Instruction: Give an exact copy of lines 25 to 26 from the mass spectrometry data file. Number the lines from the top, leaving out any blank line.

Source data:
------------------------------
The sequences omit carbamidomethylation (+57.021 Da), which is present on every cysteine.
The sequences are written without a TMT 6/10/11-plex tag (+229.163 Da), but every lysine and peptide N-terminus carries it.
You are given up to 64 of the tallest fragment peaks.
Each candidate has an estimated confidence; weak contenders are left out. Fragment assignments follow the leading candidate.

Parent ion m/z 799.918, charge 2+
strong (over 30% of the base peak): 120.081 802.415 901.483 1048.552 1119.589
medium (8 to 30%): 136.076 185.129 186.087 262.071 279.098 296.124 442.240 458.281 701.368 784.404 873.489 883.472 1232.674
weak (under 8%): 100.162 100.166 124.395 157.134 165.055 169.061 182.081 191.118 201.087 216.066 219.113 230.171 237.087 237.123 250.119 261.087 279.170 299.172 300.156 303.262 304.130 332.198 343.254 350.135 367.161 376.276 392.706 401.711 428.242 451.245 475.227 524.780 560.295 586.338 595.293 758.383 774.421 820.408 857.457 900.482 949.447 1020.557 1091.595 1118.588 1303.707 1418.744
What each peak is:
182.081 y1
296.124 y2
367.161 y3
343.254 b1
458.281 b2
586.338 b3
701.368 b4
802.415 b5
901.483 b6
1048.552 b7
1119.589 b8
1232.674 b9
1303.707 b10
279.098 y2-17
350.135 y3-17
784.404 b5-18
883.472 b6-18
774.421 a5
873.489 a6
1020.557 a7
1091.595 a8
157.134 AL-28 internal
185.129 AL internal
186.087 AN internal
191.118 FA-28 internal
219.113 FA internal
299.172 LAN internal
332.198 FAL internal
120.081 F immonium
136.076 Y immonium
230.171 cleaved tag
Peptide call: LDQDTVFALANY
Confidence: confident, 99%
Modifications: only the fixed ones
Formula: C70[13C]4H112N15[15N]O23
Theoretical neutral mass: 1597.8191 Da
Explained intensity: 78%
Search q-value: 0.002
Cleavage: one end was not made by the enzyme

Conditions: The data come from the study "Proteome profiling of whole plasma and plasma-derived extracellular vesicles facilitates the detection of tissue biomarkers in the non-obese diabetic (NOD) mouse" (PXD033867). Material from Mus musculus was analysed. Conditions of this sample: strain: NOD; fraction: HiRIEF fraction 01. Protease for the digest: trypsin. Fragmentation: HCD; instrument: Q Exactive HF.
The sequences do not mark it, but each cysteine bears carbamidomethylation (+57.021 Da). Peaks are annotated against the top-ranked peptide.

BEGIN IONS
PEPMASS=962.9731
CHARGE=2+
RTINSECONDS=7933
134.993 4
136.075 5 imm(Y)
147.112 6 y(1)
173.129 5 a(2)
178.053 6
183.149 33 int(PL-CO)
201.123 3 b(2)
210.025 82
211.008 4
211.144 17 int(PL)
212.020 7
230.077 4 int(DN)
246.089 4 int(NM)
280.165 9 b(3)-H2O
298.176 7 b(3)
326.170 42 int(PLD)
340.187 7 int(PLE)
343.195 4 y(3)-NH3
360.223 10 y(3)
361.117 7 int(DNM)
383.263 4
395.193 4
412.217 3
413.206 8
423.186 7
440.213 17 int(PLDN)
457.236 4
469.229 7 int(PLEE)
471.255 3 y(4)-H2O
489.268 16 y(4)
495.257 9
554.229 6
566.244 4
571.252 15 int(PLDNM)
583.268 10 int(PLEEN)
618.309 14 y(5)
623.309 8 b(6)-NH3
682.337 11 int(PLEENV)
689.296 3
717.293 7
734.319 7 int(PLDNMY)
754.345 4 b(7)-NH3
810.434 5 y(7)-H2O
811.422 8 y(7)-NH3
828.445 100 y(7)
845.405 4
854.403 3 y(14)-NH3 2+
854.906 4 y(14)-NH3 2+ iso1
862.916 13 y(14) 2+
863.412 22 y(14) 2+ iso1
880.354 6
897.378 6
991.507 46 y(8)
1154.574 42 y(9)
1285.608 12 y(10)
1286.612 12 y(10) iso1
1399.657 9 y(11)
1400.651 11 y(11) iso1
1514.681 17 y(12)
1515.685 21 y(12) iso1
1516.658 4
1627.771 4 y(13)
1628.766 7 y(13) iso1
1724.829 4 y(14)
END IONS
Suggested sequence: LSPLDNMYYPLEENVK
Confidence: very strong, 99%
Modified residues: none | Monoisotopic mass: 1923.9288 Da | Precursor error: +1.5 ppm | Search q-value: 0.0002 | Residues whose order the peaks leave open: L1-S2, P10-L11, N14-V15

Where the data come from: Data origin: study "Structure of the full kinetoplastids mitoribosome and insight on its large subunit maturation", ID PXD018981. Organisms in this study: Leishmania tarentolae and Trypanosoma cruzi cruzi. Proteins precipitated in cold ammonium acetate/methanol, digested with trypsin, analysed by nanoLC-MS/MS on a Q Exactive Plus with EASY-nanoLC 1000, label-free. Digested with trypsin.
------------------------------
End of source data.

784.404 b5-18
883.472 b6-18